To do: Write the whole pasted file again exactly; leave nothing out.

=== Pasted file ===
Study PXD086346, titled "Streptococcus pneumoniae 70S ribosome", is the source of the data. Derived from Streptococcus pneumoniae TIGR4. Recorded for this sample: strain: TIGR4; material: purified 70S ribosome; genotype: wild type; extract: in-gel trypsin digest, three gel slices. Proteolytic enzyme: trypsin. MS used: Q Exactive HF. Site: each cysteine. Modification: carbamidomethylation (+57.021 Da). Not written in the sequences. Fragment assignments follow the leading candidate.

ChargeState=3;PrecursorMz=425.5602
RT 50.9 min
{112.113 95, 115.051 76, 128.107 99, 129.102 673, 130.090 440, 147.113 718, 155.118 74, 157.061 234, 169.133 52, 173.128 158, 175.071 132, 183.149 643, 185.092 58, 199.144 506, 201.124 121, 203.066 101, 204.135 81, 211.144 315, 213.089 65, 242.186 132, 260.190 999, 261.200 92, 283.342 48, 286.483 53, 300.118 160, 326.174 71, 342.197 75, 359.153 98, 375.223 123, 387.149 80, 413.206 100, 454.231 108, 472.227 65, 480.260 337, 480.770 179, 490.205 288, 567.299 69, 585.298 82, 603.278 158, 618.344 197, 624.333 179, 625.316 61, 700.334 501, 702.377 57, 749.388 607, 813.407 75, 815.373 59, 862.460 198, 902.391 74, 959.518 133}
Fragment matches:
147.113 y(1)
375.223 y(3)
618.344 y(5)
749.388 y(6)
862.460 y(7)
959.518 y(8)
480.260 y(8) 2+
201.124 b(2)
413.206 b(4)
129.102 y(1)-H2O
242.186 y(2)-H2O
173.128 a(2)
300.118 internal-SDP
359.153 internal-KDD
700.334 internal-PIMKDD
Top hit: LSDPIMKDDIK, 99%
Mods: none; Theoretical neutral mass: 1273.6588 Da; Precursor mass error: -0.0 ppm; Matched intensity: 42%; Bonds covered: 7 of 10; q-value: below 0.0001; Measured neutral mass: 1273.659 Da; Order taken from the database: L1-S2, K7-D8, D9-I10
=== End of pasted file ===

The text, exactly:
Study PXD086346, titled "Streptococcus pneumoniae 70S ribosome", is the source of the data. Derived from Streptococcus pneumoniae TIGR4. Recorded for this sample: strain: TIGR4; material: purified 70S ribosome; genotype: wild type; extract: in-gel trypsin digest, three gel slices. Proteolytic enzyme: trypsin. MS used: Q Exactive HF. Site: each cysteine. Modification: carbamidomethylation (+57.021 Da). Not written in the sequences. Fragment assignments follow the leading candidate.

ChargeState=3;PrecursorMz=425.5602
RT 50.9 min
{112.113 95, 115.051 76, 128.107 99, 129.102 673, 130.090 440, 147.113 718, 155.118 74, 157.061 234, 169.133 52, 173.128 158, 175.071 132, 183.149 643, 185.092 58, 199.144 506, 201.124 121, 203.066 101, 204.135 81, 211.144 315, 213.089 65, 242.186 132, 260.190 999, 261.200 92, 283.342 48, 286.483 53, 300.118 160, 326.174 71, 342.197 75, 359.153 98, 375.223 123, 387.149 80, 413.206 100, 454.231 108, 472.227 65, 480.260 337, 480.770 179, 490.205 288, 567.299 69, 585.298 82, 603.278 158, 618.344 197, 624.333 179, 625.316 61, 700.334 501, 702.377 57, 749.388 607, 813.407 75, 815.373 59, 862.460 198, 902.391 74, 959.518 133}
Fragment matches:
147.113 y(1)
375.223 y(3)
618.344 y(5)
749.388 y(6)
862.460 y(7)
959.518 y(8)
480.260 y(8) 2+
201.124 b(2)
413.206 b(4)
129.102 y(1)-H2O
242.186 y(2)-H2O
173.128 a(2)
300.118 internal-SDP
359.153 internal-KDD
700.334 internal-PIMKDD
Top hit: LSDPIMKDDIK, 99%
Mods: none; Theoretical neutral mass: 1273.6588 Da; Precursor mass error: -0.0 ppm; Matched intensity: 42%; Bonds covered: 7 of 10; q-value: below 0.0001; Measured neutral mass: 1273.659 Da; Order taken from the database: L1-S2, K7-D8, D9-I10